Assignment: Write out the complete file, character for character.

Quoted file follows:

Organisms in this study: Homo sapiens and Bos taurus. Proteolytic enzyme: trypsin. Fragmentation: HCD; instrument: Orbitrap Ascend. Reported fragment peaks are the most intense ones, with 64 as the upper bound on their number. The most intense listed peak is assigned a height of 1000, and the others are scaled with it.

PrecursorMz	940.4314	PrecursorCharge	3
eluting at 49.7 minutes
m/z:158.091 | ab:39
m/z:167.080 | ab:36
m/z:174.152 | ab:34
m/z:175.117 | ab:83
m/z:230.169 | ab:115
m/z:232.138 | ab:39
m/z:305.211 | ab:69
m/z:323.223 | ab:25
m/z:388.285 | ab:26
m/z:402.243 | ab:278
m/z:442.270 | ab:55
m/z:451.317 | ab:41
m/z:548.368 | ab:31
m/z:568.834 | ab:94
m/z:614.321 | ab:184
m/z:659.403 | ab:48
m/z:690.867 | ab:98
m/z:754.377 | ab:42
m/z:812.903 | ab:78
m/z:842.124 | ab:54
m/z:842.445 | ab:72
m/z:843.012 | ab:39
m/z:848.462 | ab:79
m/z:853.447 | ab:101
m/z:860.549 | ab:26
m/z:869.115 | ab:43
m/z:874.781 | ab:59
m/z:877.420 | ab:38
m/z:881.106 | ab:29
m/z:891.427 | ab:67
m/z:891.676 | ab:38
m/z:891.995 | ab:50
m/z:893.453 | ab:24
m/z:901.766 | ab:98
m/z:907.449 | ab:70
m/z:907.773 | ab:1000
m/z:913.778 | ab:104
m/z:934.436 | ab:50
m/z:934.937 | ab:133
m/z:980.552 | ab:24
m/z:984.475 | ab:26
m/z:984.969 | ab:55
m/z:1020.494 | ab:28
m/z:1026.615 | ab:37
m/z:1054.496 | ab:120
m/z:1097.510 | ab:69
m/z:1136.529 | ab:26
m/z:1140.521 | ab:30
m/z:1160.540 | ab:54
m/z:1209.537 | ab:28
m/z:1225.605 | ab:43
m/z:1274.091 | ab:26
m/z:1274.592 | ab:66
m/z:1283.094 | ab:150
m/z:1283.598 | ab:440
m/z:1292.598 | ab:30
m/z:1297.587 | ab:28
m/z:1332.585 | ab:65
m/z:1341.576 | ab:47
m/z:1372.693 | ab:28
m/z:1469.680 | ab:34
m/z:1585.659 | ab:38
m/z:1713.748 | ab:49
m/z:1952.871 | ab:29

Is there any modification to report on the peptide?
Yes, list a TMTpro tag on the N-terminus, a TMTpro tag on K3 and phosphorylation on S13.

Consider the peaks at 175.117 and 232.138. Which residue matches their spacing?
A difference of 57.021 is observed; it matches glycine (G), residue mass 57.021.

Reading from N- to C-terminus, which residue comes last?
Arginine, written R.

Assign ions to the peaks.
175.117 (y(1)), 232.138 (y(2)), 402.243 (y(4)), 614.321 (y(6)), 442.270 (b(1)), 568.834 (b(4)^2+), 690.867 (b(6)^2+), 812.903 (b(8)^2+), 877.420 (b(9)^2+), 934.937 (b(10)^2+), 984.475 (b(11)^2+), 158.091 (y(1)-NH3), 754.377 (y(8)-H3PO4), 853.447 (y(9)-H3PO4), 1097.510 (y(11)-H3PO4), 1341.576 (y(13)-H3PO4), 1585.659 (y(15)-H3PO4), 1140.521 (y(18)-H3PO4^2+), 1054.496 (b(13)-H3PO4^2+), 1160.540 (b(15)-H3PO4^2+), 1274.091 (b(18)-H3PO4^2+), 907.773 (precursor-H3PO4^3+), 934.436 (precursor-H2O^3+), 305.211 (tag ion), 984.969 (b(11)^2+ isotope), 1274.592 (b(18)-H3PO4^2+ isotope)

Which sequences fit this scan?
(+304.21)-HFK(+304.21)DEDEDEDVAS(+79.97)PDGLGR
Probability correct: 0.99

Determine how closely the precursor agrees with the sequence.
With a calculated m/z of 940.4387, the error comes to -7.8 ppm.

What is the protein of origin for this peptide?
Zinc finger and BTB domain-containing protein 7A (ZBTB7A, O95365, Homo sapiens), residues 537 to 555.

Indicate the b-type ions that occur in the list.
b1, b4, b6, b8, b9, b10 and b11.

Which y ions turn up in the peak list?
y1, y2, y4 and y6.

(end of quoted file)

Organisms in this study: Homo sapiens and Bos taurus. Proteolytic enzyme: trypsin. Fragmentation: HCD; instrument: Orbitrap Ascend. Reported fragment peaks are the most intense ones, with 64 as the upper bound on their number. The most intense listed peak is assigned a height of 1000, and the others are scaled with it.

PrecursorMz	940.4314	PrecursorCharge	3
eluting at 49.7 minutes
m/z:158.091 | ab:39
m/z:167.080 | ab:36
m/z:174.152 | ab:34
m/z:175.117 | ab:83
m/z:230.169 | ab:115
m/z:232.138 | ab:39
m/z:305.211 | ab:69
m/z:323.223 | ab:25
m/z:388.285 | ab:26
m/z:402.243 | ab:278
m/z:442.270 | ab:55
m/z:451.317 | ab:41
m/z:548.368 | ab:31
m/z:568.834 | ab:94
m/z:614.321 | ab:184
m/z:659.403 | ab:48
m/z:690.867 | ab:98
m/z:754.377 | ab:42
m/z:812.903 | ab:78
m/z:842.124 | ab:54
m/z:842.445 | ab:72
m/z:843.012 | ab:39
m/z:848.462 | ab:79
m/z:853.447 | ab:101
m/z:860.549 | ab:26
m/z:869.115 | ab:43
m/z:874.781 | ab:59
m/z:877.420 | ab:38
m/z:881.106 | ab:29
m/z:891.427 | ab:67
m/z:891.676 | ab:38
m/z:891.995 | ab:50
m/z:893.453 | ab:24
m/z:901.766 | ab:98
m/z:907.449 | ab:70
m/z:907.773 | ab:1000
m/z:913.778 | ab:104
m/z:934.436 | ab:50
m/z:934.937 | ab:133
m/z:980.552 | ab:24
m/z:984.475 | ab:26
m/z:984.969 | ab:55
m/z:1020.494 | ab:28
m/z:1026.615 | ab:37
m/z:1054.496 | ab:120
m/z:1097.510 | ab:69
m/z:1136.529 | ab:26
m/z:1140.521 | ab:30
m/z:1160.540 | ab:54
m/z:1209.537 | ab:28
m/z:1225.605 | ab:43
m/z:1274.091 | ab:26
m/z:1274.592 | ab:66
m/z:1283.094 | ab:150
m/z:1283.598 | ab:440
m/z:1292.598 | ab:30
m/z:1297.587 | ab:28
m/z:1332.585 | ab:65
m/z:1341.576 | ab:47
m/z:1372.693 | ab:28
m/z:1469.680 | ab:34
m/z:1585.659 | ab:38
m/z:1713.748 | ab:49
m/z:1952.871 | ab:29

Is there any modification to report on the peptide?
Yes, list a TMTpro tag on the N-terminus, a TMTpro tag on K3 and phosphorylation on S13.

Consider the peaks at 175.117 and 232.138. Which residue matches their spacing?
A difference of 57.021 is observed; it matches glycine (G), residue mass 57.021.

Reading from N- to C-terminus, which residue comes last?
Arginine, written R.

Assign ions to the peaks.
175.117 (y(1)), 232.138 (y(2)), 402.243 (y(4)), 614.321 (y(6)), 442.270 (b(1)), 568.834 (b(4)^2+), 690.867 (b(6)^2+), 812.903 (b(8)^2+), 877.420 (b(9)^2+), 934.937 (b(10)^2+), 984.475 (b(11)^2+), 158.091 (y(1)-NH3), 754.377 (y(8)-H3PO4), 853.447 (y(9)-H3PO4), 1097.510 (y(11)-H3PO4), 1341.576 (y(13)-H3PO4), 1585.659 (y(15)-H3PO4), 1140.521 (y(18)-H3PO4^2+), 1054.496 (b(13)-H3PO4^2+), 1160.540 (b(15)-H3PO4^2+), 1274.091 (b(18)-H3PO4^2+), 907.773 (precursor-H3PO4^3+), 934.436 (precursor-H2O^3+), 305.211 (tag ion), 984.969 (b(11)^2+ isotope), 1274.592 (b(18)-H3PO4^2+ isotope)

Which sequences fit this scan?
(+304.21)-HFK(+304.21)DEDEDEDVAS(+79.97)PDGLGR
Probability correct: 0.99

Determine how closely the precursor agrees with the sequence.
With a calculated m/z of 940.4387, the error comes to -7.8 ppm.

What is the protein of origin for this peptide?
Zinc finger and BTB domain-containing protein 7A (ZBTB7A, O95365, Homo sapiens), residues 537 to 555.

Indicate the b-type ions that occur in the list.
b1, b4, b6, b8, b9, b10 and b11.

Which y ions turn up in the peak list?
y1, y2, y4 and y6.